By Elita of Blacktating.com for the Best for Babes Foundation ©2010
As a mom who returned to full-time work when my son was 7 months old, I can personally attest to how working can be a major “booby trap.” Domestic Chaos points out the hardships for moms who have to go back to work soon after delivery or who work at a fast-food restaurant. I know that was truly blessed to have such a long maternity leave, but I found it so hard to pump enough milk for my son and he was typically getting only one bottle of breast milk a day. I often wished I lived in a country that offered a full year of paid leave so that we could have continued to enjoy our easy nursing relationship. One CEO mom has made breastfeeding work by bringing her baby to work. Because she’s the boss, Sabrina Parsons is able to bring her infant to work with her and nurse during meetings and conference calls. Wouldn’t it be great if more women had this option? BabiesatWork.org reports that 142 companies now allow employees to bring their babies to work, and there are lots of benefits for companies that join.
Did your baby receive sugar water after birth in the hospital? You may not realize it, but if your baby was taken to the nursery for blood work or to get a vaccine, he probably got some glucose water as a pain reliever. A new study says this practice should stop because the glucose water actually doesn’t work and may cause brain damage in some babies. What we already know DOES work as a pain reliever? Breastfeeding!
There has been so much anti-nursing in public sentiment being expressed online lately, that I was so pleased to see this rant by IBCLC Norma Ritter. Norma pokes fun at all of the thin arguments used to state why women shouldn’t breastfeed their babies in public in a beautifully tongue-in-cheek post.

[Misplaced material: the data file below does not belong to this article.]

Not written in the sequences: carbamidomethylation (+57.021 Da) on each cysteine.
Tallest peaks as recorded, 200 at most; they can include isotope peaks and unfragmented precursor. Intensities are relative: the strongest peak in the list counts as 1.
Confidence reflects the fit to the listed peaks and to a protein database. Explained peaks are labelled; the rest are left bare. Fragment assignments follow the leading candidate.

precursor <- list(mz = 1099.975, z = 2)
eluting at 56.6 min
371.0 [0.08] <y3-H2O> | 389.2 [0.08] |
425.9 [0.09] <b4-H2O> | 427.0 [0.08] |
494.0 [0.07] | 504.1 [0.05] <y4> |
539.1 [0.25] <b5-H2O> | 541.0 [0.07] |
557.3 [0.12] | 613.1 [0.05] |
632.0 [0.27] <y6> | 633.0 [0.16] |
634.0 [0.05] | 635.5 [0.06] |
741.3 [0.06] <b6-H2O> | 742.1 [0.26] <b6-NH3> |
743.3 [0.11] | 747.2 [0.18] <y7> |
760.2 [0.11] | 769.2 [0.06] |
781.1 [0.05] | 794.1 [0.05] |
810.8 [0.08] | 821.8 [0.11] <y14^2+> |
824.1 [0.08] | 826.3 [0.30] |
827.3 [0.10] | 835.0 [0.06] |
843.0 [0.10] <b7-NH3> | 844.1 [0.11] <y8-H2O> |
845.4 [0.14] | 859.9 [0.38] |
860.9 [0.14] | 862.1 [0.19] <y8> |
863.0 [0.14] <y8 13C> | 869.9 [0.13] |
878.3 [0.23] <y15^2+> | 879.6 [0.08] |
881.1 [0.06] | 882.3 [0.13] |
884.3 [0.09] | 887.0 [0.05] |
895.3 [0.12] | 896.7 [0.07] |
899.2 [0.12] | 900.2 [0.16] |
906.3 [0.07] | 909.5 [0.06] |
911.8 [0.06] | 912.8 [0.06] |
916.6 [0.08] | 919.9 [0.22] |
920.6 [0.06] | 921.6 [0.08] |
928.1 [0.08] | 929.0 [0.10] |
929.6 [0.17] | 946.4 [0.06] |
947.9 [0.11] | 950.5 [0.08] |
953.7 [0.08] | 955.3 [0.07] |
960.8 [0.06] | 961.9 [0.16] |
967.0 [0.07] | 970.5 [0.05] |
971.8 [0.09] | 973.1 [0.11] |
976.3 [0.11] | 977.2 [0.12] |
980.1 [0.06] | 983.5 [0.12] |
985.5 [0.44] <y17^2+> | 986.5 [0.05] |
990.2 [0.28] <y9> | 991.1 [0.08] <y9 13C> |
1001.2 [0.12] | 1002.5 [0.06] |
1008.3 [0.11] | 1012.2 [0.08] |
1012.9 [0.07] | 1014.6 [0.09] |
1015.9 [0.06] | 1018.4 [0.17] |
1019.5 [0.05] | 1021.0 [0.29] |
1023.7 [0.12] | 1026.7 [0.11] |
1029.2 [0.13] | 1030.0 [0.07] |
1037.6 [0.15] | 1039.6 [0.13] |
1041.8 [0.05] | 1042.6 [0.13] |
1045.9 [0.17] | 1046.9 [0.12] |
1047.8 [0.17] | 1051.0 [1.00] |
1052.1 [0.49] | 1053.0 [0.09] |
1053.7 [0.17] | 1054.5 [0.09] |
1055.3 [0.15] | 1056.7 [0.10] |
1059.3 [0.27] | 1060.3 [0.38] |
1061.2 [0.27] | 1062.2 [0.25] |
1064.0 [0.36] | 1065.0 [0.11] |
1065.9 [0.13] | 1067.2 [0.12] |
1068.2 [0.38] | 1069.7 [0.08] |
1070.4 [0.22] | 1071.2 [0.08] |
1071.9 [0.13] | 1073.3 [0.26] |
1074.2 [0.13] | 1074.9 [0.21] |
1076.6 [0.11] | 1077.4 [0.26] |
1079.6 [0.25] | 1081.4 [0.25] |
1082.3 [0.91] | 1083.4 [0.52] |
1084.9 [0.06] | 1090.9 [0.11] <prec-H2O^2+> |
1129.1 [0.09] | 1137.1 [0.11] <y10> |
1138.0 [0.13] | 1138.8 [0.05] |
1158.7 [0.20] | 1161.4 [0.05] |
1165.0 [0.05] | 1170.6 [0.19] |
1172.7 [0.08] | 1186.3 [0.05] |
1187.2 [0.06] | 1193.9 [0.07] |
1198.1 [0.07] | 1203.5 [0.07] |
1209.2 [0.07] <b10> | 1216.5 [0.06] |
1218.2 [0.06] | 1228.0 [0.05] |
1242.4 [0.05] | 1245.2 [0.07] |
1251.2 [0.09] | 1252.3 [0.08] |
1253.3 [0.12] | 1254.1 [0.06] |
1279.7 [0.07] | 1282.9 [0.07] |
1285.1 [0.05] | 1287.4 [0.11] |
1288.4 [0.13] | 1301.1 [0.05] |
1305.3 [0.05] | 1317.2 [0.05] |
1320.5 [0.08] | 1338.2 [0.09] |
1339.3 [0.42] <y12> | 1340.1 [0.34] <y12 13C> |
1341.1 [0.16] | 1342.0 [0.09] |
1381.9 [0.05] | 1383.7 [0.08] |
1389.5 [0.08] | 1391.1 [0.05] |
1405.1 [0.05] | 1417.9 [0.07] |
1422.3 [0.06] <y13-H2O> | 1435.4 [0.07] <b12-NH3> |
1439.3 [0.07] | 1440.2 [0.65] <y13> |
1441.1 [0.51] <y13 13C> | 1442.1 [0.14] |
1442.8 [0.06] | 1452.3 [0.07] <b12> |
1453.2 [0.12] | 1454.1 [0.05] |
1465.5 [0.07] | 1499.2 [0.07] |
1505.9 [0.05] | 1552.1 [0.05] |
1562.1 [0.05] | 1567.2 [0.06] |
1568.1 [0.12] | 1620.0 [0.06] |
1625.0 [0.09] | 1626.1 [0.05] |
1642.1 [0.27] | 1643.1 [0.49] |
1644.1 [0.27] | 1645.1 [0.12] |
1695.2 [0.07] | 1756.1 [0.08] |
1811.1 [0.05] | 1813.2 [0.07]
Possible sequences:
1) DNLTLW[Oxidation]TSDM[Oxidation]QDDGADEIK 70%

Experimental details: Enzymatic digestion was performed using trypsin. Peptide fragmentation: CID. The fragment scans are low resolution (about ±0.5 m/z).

Did you lose weight while breastfeeding? I sure didn’t and I was counting on it big time. Yet, new research is finding again that yes, breastfeeding does help new moms lose the baby weight and also helps them stay slimmer and trimmer for the rest of their lives!
This week we were also alerted to the new Breastfeeding Guide added to popular parenting site Babble. Although Babble has accepted advertising from Similac for quite some time, they have now partnered with the formula company to create content specifically aimed at breastfeeding moms—many readers found the content itself to be discouraging to breastfeeding moms. Of course we expect Similac to try and dupe moms into calling their “Feeding Experts” for breastfeeding advice, but are extremely disappointed that Babble is giving them the space and access to their readers. This sort of back-handed breastfeeding support doesn’t help anyone, not moms who really need help with nursing, or formula feeding moms who may have real questions on how to make formula as safe as possible. And it doesn’t end there. WebMD has a breastfeeding guide sponsored by Nestle/Gerber, and some physicians refer patients to formula companies on their websites. Our Facebook readers were horrified about Livestrong.com’s horrible feeding information, sponsored by Gerber—and since it is cancer-survivor Lance Armstrong’s site, we expect better. To understand why formula companies want so badly to “help” breastfeeding moms, see Doulala.com’s hilarious explanation.
Read the response of CEO of Babble.com, Rufus Griscom (see comments #87 and #115) to Phdinparenting.com’s blog post. Are you satisfied with his answer? Without admitting to any wrong-doing, the Similac ads have been removed from the guide on Babble.com, and replaced with breastpump ads (Medela), but the negative guide itself has not changed. Is that good enough? Or is it still a “Booby Trap” for the millions of Babble.com readers, most of whom probably want or wanted to breastfeed? What actions would you like to see the breastfeeding community take with regards to Babble.com, WebMD.com to protect ALL moms—breastfeeding, formula-feeding, or both—from misinformation and booby traps?